starting from the knees...

Why do we start from our knees at all? Wouldn't it be more realistic, and no less practical, to start each roll either in the closed guard or in mount or cross-sides?

It's true that the "from the knees" position does occur in sparring, but if you think about how the match is going to get to the ground, it's going to be from a takedown (in which case the most likely scenarios are the closed guard or side control). It might be from pulling guard, but again, pulling guard on a standing opponent is dfferent from pulling guard on someone who's on their knees.

The main reason is to save space.

I do agree that we should just start out with one guy agreeing to play some type of guard or sidemount, not a shoving match from the knees.

Or just have one guy stand and the other play from the bottom (see Marcello, Baret, etc..)

For beginners, they learn a little bit of clinch work that's relatively safe because they're not standing. So they get used to pummeling for underhooks, neck ties, etc.

And for advanced guys, well, in my experience, they NEVER clinch. Instead, one decides to get into a sitting up/butterfly guard position and the other one advances to pass the guard. Which is great. But so is starting from a bad position like under the mount, f.ex.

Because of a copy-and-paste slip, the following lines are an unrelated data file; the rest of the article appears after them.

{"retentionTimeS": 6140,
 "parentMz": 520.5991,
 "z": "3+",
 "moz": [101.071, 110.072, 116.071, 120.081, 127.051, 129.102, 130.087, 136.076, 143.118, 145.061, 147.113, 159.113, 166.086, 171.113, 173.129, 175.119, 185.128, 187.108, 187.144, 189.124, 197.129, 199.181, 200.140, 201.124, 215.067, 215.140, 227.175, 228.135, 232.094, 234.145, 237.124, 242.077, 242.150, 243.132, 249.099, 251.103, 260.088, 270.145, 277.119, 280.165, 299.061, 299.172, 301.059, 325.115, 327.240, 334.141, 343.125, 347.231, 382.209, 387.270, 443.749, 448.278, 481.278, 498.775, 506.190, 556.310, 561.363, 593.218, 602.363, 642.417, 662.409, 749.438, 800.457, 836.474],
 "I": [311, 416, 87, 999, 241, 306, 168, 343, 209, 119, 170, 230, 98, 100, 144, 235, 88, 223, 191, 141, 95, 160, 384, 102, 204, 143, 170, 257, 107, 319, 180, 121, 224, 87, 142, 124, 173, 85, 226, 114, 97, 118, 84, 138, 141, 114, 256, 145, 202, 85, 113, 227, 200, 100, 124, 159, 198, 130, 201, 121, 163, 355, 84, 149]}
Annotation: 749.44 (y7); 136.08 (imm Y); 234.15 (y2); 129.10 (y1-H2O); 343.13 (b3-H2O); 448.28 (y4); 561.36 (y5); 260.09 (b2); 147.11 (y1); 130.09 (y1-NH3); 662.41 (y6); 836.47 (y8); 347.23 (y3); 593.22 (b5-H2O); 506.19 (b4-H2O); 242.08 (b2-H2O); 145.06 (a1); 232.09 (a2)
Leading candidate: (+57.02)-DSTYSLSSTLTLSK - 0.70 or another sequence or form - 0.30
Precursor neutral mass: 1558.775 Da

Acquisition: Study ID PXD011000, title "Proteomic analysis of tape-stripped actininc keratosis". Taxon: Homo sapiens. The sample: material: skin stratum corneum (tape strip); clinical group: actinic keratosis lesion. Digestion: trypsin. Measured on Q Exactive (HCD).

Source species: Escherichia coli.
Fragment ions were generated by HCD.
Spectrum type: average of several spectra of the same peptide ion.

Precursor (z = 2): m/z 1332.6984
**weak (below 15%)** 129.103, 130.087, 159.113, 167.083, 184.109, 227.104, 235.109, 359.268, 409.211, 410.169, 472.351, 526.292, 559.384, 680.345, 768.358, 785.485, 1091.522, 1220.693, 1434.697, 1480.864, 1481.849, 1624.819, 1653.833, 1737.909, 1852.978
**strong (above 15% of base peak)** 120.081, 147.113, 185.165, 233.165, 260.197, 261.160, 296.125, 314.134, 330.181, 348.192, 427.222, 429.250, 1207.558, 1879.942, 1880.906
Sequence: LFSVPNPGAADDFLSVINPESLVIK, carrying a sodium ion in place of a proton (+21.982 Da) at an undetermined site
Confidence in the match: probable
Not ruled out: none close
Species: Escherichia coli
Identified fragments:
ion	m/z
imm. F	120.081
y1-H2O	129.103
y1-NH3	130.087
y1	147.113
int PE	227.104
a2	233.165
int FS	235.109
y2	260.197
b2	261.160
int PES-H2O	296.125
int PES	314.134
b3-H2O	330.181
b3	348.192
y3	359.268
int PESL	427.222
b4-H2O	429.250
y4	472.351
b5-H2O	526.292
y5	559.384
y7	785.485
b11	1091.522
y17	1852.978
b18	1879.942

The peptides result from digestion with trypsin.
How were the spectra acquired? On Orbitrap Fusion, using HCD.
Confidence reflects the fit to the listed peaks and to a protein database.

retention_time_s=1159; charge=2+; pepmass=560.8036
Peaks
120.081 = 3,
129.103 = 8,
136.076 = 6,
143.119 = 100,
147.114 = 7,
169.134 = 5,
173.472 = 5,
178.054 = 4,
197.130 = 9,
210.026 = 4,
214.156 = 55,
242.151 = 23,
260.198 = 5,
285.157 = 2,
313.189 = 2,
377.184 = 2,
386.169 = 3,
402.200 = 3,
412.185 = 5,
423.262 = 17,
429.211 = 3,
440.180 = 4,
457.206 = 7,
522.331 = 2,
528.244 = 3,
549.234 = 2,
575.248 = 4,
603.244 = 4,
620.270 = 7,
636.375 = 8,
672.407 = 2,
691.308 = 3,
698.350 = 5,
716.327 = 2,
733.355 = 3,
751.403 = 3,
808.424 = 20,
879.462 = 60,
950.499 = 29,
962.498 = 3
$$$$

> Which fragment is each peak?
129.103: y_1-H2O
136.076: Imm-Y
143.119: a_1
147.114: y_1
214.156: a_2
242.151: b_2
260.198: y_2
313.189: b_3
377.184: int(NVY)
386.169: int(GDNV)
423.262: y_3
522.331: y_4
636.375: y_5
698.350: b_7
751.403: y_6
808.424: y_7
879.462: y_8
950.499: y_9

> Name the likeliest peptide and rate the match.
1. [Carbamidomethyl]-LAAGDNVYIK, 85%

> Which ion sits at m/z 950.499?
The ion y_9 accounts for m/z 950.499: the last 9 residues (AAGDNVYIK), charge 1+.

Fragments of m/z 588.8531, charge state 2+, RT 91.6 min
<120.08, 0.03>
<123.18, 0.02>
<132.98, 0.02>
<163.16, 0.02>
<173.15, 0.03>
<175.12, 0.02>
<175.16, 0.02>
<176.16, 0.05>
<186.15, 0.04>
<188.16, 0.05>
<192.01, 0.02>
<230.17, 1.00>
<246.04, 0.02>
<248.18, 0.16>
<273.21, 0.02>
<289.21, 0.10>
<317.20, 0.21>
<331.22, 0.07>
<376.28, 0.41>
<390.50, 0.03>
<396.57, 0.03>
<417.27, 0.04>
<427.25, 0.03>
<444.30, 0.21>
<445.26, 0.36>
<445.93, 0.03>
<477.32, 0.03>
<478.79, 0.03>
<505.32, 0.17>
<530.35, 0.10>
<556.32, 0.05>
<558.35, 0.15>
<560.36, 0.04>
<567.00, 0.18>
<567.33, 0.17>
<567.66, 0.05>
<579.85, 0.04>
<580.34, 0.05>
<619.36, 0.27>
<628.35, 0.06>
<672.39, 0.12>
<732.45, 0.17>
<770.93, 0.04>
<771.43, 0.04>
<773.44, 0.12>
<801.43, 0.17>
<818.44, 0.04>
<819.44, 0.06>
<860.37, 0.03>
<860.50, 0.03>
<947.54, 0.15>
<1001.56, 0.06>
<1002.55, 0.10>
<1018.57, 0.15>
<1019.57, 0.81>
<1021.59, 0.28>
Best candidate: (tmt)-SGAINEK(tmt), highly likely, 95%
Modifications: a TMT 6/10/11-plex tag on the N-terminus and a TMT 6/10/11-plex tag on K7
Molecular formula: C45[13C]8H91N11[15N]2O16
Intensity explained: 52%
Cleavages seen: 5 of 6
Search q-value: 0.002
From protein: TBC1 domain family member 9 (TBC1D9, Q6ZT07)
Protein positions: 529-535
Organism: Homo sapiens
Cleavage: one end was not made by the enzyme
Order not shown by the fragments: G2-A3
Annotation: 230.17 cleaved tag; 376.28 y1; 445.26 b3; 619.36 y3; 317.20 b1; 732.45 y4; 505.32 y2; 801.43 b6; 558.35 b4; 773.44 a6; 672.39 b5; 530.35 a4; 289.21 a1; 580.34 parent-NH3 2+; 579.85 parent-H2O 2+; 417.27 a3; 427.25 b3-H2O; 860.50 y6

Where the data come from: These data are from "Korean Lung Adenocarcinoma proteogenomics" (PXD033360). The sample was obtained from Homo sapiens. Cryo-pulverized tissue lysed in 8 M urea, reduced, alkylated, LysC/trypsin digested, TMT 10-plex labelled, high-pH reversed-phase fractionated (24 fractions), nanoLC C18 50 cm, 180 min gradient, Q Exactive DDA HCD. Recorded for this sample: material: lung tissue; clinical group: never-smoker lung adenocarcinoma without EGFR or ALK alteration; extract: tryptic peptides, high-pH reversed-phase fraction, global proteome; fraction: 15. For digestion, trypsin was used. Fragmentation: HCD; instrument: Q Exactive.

Jonpall is correct.

Jacare training before the Mundials:

you can also start in each other's guard...

Where I'm working, 90% of the people are sitting down! Shen is correct.

As a very experianced white belt with two stripes, my advice is to spend the entire rolling round pushing and shoving my uke from our knees. That way I never tap. Tapping is for the weak and I will NEVER do it.

I think in this day and age we should start from rolling chairs. I mean, shit, we arn't living in a third world country where adults sit on the ground...

actually most of my real fights start when my "opponent" won't give me the common courtesy of a reacharound. so maybe we should start our training matches from a doggystyle position.

damn chickenfeet, too far, too far...


You have never seen a fight breakout while two people are kneeling in Church...?

I'm calling BS. Unless, by "church", you're also including mosques and old-school synagogues. We sit in pews in North America, man.

LOL - Shen was being funny.

From the knees gives a beginner a little sense of wrestling. Othewise it's due to a space issue.

NO ONE fights on their knees. Stand up and soccer kick!

Here's a flash for Flash. The majority of Christian church goers in North America do have kneelers in their churches.

And please, I don't want to get into a religious discussion here. Just wanted you to know.

LOL, chickenfeet, you definitely crossed the unspoken line.

Posture and mat preservation.

The kneeling posture closely resembles the posture one has while on a bar stool which is where a great many fights begin (and end). Also, the knees don't dig up the mats like a bar stool would.

It's critical to train takedowns, but the macho mentality at class makes it difficult if not impossible to train them progressively and safely.